AdvisorSternberg, Ben K.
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PublisherThe University of Arizona.
RightsCopyright © is held by the author. Digital access to this material is made possible by the University Libraries, University of Arizona. Further transmission, reproduction or presentation (such as public display or performance) of protected items is prohibited except with permission of the author.
AbstractGround water in excess of one million years old may now be accurately age dated by using the radionuclide Chlorine 36 (36Cl), which has a half-life of 3.01 x 105 years. To maintain a high degree of accuracy in the resultant age it is necessary to take into account the buildup of 36Cl, which is due to thermal neutron activation of 35Cl to 36Cl. The purpose of this research is to determine the thermal neutron flux in various geochemical subsurface environments by conducting field measurements of thermal neutron production rates at discrete locations. These data are then compared with the theoretical thermal neutron flux calculated for each location. The field measurements were conducted from the surface to a maximum depth of 44 meters in a copper, silver and zinc mine. The measured thermal neutron flux was found to be larger than the theoretical thermal neutron flux by a factor of from three to six when below 17 meters depth.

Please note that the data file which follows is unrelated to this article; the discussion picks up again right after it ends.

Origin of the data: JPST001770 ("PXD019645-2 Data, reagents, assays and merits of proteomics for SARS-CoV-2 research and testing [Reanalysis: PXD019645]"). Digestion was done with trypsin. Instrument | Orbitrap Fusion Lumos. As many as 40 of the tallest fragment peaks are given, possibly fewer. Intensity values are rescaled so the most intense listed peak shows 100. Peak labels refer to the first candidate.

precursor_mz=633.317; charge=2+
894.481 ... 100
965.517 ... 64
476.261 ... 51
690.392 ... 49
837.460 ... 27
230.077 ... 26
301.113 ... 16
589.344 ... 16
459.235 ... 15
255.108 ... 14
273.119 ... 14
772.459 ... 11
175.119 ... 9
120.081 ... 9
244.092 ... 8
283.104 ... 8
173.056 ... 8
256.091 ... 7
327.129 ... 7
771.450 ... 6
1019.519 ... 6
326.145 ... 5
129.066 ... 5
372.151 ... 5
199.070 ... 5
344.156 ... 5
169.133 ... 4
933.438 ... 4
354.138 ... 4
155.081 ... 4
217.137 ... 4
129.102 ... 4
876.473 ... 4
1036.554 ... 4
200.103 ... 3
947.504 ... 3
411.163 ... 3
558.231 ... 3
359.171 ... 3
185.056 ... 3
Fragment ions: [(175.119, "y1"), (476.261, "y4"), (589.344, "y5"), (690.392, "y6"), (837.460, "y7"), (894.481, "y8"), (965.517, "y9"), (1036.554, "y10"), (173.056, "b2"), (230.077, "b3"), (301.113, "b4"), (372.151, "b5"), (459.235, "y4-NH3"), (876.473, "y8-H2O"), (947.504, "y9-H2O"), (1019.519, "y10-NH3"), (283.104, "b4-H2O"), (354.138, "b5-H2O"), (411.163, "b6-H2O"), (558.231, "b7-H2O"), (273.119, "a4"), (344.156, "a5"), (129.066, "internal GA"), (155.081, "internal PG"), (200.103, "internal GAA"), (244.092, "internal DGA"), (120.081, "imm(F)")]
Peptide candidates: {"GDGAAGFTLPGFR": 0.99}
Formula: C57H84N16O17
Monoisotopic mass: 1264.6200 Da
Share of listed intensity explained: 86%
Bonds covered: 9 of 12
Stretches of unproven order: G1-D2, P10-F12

Degree ProgramGraduate College
Mining and Geological Engineering